Stock Market Predictions Today: Americans Fear The Market

Stock Market Predictions Today: Americans Fear The Market

Stock Market Predictions Today

Updated Aug 2023

We are going to discuss this topic against a historical backdrop for two reasons: first, those who learn from history don’t repeat the same mistakes, and second, to illustrate that we practice what we preach.

 

Why Are Americans Scared Of Investing?

The answer to this question is simple; focus on the wrong factors, such as news akin to gossip, political rhetoric, advice from experts (more like jackasses) and many other equally meaningless reasons.  Let’s look at some of these factors individually.  We will repeat this, but the key to all this is understanding the critical concepts of Mass Psychology, the most important of which is that one should never allow one’s emotions to do the talking.

From a psychological perspective, polarisation is a positive development as long as the trend is up.  When people are driven by emotions (especially people in power), they cannot think clearly, and their only ambition is to destroy their opponent.

When one cannot think clearly, one is destined to lose the war; it is just a matter of time. Those who can remain calm in such periods usually stand to walk away with the most significant gains.   Individuals from both parties will be going for the jugular, and some of these attacks will temporarily shock the markets. At the Tactical Investor, we embrace shock-type events (as long as the trend is up) and the stronger the deviation, the better the opportunity.

Focusing on the Fear Factor Will Always Lead To Losses

Therefore, do not focus on the fear factor, but try to direct your attention to the “opportunity factor” if another shock-type event hits the markets. The trend is up and showing no signs of weakening. Therefore we must treat anything the media attempts to market as a disaster, as an opportunity factor. The media is an extension of the mass mindset. You need at least two elements for any con: a con artist and many idiots.  An observer is not part of this equation, for he/she does not equate with the conman or the idiot; the observer function is to observe, and then use the data to plot the most favourable path.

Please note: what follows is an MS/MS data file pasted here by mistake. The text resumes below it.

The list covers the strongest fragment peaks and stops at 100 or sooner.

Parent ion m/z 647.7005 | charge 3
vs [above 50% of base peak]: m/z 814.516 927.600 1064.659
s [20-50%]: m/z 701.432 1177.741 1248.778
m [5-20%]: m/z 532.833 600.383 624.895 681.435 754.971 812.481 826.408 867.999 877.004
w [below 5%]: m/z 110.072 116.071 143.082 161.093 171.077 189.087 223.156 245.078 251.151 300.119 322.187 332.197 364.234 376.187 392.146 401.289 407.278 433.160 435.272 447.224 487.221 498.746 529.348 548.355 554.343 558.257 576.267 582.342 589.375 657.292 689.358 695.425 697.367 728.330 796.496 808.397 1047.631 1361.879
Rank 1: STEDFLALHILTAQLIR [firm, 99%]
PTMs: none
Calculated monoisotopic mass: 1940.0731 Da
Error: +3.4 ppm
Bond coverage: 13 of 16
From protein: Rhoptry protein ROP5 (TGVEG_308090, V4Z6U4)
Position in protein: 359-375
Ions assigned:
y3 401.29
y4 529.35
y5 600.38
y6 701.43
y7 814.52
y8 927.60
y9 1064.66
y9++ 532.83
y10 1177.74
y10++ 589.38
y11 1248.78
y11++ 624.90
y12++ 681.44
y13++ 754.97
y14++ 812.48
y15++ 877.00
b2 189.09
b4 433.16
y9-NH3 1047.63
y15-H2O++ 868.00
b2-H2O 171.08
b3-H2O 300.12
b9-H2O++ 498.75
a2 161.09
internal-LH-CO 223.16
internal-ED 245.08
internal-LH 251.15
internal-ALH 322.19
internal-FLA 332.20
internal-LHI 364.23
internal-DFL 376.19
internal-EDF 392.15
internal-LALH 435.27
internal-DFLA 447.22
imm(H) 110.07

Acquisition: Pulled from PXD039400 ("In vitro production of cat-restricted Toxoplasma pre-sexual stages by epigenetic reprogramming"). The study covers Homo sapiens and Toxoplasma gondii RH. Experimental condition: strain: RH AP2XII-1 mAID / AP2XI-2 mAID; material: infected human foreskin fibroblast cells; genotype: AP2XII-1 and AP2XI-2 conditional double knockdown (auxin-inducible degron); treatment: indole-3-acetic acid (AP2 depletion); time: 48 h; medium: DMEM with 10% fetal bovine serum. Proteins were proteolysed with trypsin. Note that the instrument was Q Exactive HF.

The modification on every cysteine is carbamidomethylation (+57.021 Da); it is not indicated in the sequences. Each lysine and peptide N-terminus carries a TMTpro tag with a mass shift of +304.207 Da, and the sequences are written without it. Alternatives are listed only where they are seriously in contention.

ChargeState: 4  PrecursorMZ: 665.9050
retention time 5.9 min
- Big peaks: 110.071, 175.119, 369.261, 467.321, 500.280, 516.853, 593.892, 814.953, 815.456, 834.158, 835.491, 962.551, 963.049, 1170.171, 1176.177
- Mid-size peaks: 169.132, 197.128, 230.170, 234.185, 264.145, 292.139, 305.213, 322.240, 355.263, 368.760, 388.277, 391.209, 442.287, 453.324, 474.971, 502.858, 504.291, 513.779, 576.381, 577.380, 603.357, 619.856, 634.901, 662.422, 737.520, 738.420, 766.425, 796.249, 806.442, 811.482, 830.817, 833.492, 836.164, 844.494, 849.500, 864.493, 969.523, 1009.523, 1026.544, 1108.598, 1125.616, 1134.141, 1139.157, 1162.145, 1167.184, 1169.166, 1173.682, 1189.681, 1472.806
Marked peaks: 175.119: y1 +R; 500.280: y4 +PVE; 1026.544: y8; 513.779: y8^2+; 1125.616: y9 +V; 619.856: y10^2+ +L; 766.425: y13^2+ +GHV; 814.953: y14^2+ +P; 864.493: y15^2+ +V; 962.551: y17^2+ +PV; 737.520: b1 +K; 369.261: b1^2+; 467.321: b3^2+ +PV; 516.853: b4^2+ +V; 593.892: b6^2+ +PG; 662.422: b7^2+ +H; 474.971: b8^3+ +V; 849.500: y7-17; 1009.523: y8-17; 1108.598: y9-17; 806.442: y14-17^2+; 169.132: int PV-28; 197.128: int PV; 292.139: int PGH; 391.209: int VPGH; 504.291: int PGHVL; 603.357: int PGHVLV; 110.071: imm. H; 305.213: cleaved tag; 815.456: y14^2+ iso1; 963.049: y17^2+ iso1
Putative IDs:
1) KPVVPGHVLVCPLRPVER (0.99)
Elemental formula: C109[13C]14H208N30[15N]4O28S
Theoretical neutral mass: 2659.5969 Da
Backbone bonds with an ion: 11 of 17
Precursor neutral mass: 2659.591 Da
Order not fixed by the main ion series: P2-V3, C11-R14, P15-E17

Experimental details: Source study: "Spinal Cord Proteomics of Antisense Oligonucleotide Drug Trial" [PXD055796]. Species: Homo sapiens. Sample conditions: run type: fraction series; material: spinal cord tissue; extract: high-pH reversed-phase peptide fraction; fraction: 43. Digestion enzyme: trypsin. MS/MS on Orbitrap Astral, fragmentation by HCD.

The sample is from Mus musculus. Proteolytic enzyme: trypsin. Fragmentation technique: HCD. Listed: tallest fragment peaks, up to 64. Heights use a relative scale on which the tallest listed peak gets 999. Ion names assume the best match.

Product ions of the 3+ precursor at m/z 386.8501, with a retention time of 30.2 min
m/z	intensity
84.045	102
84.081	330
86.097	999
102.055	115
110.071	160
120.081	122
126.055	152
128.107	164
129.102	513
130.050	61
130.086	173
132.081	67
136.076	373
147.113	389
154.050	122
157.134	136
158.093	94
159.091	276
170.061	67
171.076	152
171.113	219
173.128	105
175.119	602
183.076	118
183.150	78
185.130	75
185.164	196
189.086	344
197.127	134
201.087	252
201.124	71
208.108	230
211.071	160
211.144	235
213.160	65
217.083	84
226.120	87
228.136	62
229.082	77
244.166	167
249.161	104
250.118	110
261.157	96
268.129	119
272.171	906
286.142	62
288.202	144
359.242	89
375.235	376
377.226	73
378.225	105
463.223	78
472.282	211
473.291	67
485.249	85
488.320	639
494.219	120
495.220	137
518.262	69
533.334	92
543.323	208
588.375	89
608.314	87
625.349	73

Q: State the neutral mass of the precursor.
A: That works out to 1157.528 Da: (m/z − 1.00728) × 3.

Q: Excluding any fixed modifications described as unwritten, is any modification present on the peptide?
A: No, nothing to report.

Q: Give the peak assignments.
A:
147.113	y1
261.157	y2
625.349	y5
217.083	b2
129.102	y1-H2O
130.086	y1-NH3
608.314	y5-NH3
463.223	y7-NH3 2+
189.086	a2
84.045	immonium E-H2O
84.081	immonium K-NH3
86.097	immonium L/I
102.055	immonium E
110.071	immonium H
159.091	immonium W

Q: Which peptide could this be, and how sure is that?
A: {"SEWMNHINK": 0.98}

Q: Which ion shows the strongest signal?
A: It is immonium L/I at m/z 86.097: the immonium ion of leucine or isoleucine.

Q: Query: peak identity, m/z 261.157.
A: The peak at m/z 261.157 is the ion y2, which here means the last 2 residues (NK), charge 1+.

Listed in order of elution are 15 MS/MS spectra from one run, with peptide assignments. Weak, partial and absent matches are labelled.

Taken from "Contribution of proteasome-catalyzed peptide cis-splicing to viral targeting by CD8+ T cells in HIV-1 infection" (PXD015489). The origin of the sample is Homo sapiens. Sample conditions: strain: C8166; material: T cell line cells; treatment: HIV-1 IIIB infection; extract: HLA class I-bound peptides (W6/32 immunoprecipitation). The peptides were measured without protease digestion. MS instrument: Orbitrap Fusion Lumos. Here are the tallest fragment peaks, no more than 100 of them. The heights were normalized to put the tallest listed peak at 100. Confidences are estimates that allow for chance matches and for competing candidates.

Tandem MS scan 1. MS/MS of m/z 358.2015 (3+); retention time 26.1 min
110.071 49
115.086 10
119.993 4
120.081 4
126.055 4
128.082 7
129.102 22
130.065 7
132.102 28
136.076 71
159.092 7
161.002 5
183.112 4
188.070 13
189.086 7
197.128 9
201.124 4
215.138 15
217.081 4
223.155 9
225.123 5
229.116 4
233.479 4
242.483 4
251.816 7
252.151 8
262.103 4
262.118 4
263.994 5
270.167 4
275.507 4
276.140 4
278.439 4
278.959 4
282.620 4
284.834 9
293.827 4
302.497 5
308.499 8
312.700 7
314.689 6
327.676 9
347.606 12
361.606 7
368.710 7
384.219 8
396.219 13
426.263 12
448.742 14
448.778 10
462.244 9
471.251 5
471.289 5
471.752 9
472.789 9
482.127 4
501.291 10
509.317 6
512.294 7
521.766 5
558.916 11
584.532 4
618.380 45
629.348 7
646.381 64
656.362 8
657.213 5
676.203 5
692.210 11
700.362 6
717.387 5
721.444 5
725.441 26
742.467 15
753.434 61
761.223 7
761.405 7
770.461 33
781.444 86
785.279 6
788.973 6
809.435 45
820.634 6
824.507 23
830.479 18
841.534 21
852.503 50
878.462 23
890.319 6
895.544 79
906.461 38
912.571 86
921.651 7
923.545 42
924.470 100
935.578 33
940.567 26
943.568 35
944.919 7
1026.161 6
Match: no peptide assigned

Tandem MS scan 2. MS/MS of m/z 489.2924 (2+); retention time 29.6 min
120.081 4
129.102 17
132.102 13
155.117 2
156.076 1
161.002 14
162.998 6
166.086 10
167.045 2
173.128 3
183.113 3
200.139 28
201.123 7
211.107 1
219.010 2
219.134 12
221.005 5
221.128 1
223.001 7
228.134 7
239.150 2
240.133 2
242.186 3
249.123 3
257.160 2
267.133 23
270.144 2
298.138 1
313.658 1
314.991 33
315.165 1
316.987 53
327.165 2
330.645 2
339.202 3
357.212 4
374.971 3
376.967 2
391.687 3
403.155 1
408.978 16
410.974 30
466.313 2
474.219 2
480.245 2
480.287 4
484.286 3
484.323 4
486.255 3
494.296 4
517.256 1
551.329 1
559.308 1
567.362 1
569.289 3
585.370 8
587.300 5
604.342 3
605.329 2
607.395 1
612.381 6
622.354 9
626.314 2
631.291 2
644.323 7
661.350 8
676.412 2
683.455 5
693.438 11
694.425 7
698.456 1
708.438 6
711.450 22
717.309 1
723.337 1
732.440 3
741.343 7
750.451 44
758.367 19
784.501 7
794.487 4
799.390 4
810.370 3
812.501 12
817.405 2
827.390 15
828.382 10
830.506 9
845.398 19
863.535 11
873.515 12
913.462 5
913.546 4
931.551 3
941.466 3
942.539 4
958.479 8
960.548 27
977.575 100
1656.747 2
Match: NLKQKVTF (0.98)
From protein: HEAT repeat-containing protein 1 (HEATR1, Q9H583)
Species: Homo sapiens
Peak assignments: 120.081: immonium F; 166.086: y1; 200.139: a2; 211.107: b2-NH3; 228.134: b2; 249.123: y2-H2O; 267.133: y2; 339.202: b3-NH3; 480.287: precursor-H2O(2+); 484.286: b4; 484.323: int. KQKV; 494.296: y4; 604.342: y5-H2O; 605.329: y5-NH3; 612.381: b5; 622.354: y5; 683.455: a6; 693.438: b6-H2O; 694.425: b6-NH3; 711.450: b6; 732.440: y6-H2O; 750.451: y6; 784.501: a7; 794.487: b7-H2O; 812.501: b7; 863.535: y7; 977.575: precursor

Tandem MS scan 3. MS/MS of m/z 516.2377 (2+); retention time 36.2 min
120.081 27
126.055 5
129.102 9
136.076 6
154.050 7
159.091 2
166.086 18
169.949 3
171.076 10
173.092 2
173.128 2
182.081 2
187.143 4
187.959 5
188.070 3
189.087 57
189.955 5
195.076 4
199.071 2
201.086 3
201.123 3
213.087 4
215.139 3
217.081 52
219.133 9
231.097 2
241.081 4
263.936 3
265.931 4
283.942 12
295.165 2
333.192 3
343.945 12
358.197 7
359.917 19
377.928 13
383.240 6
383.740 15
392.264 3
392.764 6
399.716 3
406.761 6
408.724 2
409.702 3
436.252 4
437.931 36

Take this as an early warning that should the media jackasses start pushing another B.S story, instead of panicking, one should break out of a bottle of champagne, and as the masses panic, calmly sip on that champagne and build a list of solid stocks one always wanted to purchase. The option for those allergic to work is simple: sit back and relax, for we always view stock market crashes as opportune moments when the trend is positive.

The Crowd Is Still Too Anxious

Anxiety Index Indicator

Looking at the data above, the most compelling piece of information is the number of individuals in the neutral camp has not declined significantly, and when you combine the number of individuals in the bearish camp, the total still adds up to 62.  Thetoothless wonders” of the world still outnumber the bulls, which is a very bullish factor.  Let us not forget that the masses are still sitting on a vast pile of cash; they are waiting for better times to buy, having forgotten that the best time to buy just eclipsed them about a month ago. Why did they miss this opportunity to jump in and pick up stocks on the cheap? They were to busy focussing on Stock Market Predictions (today) being issued by silly so-called experts, who happen to repeat the same junk over and over again.

These intelligent men will once again buy close to the next stop and then wonder why their game plan did not lead to a positive outcome.   The best time to buy is when the masses are in panic mode, and when one feels far from certain about the future of the markets; certainty is the secret word for failure in the stock markets.